OUR ESSENTIAL GUIDE TO THE BOROUGH OF KINGS
BY ROSE ADAMS
Dyker Heights continues to light up
Brooklyn’s holiday season this year,
though some favorite houses — including
the beloved “Toyland” mansion —
The Polizzotto home, located on
84th Street between 11th and 12th avenues,
will no longer display its 30-foottall
nutcrackers and moving Santa
Claus, dancers, and horses, the mansion’s
“Forty years I’ve been going that
house,” said Lou Nasti, who made and
installed the family’s gigantic Christmas
statues every year. “It’s kind of
funny that it’s gone.”
The house’s owner, Alfred Polizzotto,
was one of the fi rst Dyker
Heights residents to partake in the
holiday lights tradition, along with his
neighbor, Lucy Spata. In 1988, while
in remission from cancer treatment,
Polizzotto commissioned the fantastic
display, which became one of the
neighborhood’s main attractions.
After Polizotto’s death in 2001, his
wife, Florence, continued the tradition.
In 2019, Florence passed away,
and her children decided to erect the
decorations for one more year in her
and Alfred’s memory, Nasti said.
COURIER L 30 IFE, DECEMBER 25-31, 2020
But now the younger generation
has put the mansion up for sale, and
has divided the decorations between
their respective homes in New Jersey
and Nassau County, Nasti said.
“Dyker Lights will never be what
it was,” Nasti lamented.
Several other homes across the
southern Brooklyn neighborhood are
still shining bright this year — including
Lucy Spata’s house across the
street from the Polizzottos.
Spata put up her full display before
Thanksgiving, and the blazing lights
and statues continue to draw admirers
despite the COVID-19 pandemic.
One couple, who stood outside the
Spata house on Dec. 17, said they travel
from their home in Rockaway, Queens
every year to see the lights.
“It’s a yearly tradition,” said Vlad
Fedorie, who said there were fewer decorations
this year. “It’s a little less.”
Another group agreed that there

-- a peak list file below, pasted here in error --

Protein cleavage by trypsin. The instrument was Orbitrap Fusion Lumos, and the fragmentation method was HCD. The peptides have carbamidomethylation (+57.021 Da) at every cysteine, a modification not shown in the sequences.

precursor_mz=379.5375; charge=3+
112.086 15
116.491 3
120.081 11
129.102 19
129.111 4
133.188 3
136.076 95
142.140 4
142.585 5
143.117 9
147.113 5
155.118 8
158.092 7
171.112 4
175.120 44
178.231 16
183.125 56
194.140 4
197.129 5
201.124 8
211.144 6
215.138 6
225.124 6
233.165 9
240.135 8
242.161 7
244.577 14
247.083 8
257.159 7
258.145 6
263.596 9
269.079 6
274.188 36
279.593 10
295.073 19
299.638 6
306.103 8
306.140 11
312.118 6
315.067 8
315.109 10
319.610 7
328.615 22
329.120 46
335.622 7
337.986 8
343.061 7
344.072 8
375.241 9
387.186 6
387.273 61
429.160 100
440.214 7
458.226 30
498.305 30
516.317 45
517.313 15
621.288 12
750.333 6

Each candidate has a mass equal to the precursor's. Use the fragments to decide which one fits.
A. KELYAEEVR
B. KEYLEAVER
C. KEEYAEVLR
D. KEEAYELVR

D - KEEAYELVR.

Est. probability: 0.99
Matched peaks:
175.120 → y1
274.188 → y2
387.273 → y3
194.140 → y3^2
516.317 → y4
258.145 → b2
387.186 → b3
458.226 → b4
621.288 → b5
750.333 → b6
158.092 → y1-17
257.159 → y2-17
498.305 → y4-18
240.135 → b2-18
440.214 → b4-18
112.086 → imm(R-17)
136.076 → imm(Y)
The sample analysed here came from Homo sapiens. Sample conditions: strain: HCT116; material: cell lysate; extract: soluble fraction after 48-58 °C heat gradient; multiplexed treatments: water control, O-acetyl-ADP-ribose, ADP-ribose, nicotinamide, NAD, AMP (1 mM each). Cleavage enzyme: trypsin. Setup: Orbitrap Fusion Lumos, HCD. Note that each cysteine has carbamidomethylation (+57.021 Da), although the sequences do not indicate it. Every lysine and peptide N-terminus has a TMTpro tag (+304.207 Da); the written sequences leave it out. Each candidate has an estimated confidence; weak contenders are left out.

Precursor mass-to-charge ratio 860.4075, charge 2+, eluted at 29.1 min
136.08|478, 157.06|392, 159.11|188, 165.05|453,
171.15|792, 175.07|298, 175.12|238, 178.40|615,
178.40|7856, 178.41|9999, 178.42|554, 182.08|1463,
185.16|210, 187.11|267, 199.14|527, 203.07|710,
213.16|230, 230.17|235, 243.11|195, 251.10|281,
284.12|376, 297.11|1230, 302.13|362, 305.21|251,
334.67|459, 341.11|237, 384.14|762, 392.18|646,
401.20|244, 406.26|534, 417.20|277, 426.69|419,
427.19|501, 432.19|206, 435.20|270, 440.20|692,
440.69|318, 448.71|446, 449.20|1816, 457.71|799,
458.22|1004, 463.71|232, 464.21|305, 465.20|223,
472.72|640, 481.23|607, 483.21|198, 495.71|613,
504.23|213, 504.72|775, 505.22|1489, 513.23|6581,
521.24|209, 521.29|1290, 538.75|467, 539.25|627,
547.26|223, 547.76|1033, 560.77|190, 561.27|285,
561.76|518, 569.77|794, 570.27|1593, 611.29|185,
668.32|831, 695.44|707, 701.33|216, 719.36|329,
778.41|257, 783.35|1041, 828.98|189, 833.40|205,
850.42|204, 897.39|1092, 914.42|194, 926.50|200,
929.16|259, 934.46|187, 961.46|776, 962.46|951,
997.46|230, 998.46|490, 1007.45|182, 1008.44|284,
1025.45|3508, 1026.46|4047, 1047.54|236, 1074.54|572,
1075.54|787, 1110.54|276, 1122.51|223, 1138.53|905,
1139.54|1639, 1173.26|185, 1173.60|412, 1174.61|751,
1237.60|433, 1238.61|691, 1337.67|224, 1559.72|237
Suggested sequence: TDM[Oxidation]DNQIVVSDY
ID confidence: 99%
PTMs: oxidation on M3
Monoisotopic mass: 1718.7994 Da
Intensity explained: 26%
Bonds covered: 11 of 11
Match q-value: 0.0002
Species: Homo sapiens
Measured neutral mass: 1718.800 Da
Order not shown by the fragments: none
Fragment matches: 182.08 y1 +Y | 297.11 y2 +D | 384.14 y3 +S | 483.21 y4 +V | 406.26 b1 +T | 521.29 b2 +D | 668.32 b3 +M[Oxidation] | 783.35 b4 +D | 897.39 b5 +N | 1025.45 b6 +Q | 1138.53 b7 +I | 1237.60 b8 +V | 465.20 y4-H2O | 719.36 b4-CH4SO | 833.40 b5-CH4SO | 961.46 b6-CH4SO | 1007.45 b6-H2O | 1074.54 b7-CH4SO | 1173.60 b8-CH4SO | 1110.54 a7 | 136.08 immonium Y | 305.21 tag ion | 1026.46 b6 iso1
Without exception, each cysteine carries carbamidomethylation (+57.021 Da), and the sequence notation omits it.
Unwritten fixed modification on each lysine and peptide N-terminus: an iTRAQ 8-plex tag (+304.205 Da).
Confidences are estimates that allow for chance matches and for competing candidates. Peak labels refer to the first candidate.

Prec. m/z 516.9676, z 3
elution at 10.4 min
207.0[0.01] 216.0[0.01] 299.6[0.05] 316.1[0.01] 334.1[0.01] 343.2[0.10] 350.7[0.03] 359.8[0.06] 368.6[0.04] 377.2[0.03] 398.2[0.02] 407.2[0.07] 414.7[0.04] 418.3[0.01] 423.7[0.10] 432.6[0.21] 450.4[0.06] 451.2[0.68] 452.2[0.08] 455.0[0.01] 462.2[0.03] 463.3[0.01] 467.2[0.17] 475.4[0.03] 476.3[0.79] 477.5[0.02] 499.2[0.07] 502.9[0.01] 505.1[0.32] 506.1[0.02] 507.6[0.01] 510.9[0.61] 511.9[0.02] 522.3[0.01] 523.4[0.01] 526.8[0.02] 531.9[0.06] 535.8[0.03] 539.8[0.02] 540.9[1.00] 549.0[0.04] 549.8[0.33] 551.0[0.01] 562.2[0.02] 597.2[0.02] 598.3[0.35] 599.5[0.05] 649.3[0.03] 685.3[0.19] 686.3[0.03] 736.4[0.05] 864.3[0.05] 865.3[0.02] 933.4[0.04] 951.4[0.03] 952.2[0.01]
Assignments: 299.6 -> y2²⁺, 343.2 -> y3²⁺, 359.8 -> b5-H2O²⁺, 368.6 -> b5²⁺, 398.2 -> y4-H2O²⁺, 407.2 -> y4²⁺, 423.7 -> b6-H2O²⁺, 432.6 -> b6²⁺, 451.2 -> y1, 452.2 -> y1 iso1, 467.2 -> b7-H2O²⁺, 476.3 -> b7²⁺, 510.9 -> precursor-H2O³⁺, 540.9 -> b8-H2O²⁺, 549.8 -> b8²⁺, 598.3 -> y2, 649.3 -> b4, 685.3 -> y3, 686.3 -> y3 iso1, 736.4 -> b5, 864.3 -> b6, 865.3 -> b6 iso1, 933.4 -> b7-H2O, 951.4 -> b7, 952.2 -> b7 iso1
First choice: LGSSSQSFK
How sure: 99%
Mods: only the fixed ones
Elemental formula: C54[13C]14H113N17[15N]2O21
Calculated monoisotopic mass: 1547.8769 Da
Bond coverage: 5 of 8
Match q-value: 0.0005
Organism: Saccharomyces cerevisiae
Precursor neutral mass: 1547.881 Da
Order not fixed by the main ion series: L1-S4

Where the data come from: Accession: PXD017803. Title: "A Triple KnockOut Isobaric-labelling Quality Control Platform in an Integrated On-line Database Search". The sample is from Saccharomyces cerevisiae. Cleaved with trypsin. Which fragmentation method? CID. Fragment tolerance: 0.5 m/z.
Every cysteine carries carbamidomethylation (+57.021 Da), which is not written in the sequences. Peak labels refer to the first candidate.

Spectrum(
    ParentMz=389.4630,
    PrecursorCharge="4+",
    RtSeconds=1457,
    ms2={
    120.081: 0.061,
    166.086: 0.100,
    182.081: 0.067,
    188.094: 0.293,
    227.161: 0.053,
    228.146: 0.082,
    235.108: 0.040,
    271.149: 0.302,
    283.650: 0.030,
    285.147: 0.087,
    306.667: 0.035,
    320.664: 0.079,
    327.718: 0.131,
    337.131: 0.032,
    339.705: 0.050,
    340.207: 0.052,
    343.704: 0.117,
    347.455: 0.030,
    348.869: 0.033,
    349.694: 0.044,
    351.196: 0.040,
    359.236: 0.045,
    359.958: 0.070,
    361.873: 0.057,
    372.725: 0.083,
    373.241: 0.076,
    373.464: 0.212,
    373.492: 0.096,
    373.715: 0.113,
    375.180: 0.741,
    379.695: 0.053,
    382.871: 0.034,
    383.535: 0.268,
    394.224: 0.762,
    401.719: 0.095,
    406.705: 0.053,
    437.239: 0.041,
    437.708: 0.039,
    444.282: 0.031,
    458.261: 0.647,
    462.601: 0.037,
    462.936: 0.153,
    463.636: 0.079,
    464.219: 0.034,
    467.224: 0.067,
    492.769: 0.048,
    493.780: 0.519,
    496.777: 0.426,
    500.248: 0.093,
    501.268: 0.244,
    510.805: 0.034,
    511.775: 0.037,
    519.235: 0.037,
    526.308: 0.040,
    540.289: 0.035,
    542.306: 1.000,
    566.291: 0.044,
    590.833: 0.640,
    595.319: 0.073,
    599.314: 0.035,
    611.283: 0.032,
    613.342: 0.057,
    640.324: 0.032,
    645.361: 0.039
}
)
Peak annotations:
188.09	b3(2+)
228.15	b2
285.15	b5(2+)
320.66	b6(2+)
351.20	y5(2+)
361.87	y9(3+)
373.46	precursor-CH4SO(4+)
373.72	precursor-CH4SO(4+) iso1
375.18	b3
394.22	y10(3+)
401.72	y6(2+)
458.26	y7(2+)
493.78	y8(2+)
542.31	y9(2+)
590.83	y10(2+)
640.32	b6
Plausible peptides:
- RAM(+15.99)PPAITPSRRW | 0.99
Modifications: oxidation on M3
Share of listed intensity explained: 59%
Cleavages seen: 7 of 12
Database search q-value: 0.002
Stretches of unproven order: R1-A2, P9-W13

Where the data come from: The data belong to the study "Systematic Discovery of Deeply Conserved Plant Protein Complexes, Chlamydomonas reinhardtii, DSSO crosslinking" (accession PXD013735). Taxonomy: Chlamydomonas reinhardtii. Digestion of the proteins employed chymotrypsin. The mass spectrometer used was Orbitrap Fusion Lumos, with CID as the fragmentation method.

were fewer displays.
“Usually every house is decorated,”
said Josh Bogatan, who speculated
that residents wanted to reduce foot
traffi c amid the COVID-19 pandemic.
“I guess people just don’t want people
coming to their house.”
Bogatan’s friend was still wowed by
“I mean, this is still crazy though,”
Though fewer people were milling
around the neighborhood than usual
on the night of Dec. 17, one local leader
said that attendance has been surprisingly
high — particularly during the
weekend of Dec. 12.
“The weather was nice. It was really
crowded; we did get some complaints,”
said Josephine Beckmann, the chair
of Community Board 10. “People were
concerned about social distancing.”
Locals also complained about two
vendors who’ve stationed their trucks
in the neighborhood every weekend in
defi ance of a new law, Beckmann said.
Local Councilman Justin Brannan
passed legislation last year banning
food vendors from the neighborhood between
Thanksgiving and the New Year
after residents complained of trash and
noise. But some street merchants took
advantage of a loophole in the new law
by hiring disabled veterans, who can
vend anywhere in the city with few exceptions
according to a 1894 law.
But despite the setbacks, Beckmann
said the lights have been a success so
far, and that locals have relished in the
comfort of the annual tradition.
“People are really yearning for a
place to go and feel festive,” she said.
shines on without
DASH AWAY ALL: The Polizzotto house featured a 15-foot Santa Claus for more than 30 years. This year, he’s gone, but there’s still plenty
Christmas cheer in Dyker Heights. REUTERS/Andrew Kelly